These are national rates and there are no special regional rates, e.g. for London. Employers are still entitled to demonstrate the need for higher rates by undertaking a sampling exercise.
In summary, the conditions for using the benchmark rates are:
- The travel must be in the performance of the employee’s duties or to a temporary place of work. It must not be ordinary commuting or private travel.
- The employee should be absent from the normal place of work or home for a continuous period in excess of five hours or ten hours.
- The employee should have actually incurred a cost for a meal* after starting the journey. If no meal is purchased, or the employee takes a packed lunch, the conditions are not met.
- The early starter and late finisher rates are for use in exceptional circumstances only and not intended for employees with regular early or late work patterns.
- Scale rate payments must be limited to cover no more than three meals* in one day (or 24 hour period).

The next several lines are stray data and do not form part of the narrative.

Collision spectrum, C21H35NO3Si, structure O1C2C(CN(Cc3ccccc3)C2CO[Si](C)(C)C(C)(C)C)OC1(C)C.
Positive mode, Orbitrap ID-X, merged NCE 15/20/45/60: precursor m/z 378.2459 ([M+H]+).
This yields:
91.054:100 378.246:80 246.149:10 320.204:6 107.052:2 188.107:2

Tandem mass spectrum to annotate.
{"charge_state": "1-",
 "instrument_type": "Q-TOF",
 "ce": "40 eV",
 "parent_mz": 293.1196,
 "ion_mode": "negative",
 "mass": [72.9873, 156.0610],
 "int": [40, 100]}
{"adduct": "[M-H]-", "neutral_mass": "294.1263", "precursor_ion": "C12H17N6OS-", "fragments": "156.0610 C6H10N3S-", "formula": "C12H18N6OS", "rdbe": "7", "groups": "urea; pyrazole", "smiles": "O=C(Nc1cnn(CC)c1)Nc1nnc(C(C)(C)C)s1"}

- Where employees are required to start early or finish late on a regular basis, the five-hour rate or ten-hour rate could be paid if all of the other qualifying rules are satisfied.
* A meal is defined as a combination of food and drink.
Family and friends allowance
No scale rate for staying overnight with family or friends when away on business is included in the advisory rates. HMRC now takes the view that there is no legal basis for giving tax relief as there is no link with any specific underlying expense. A scale rate for this purpose will not be included in any new dispensations and any scale rate in an existing dispensation will be withdrawn when it is next reviewed.
Revenue & Customs Brief 24/09 – Benchmark scale rates for day subsistence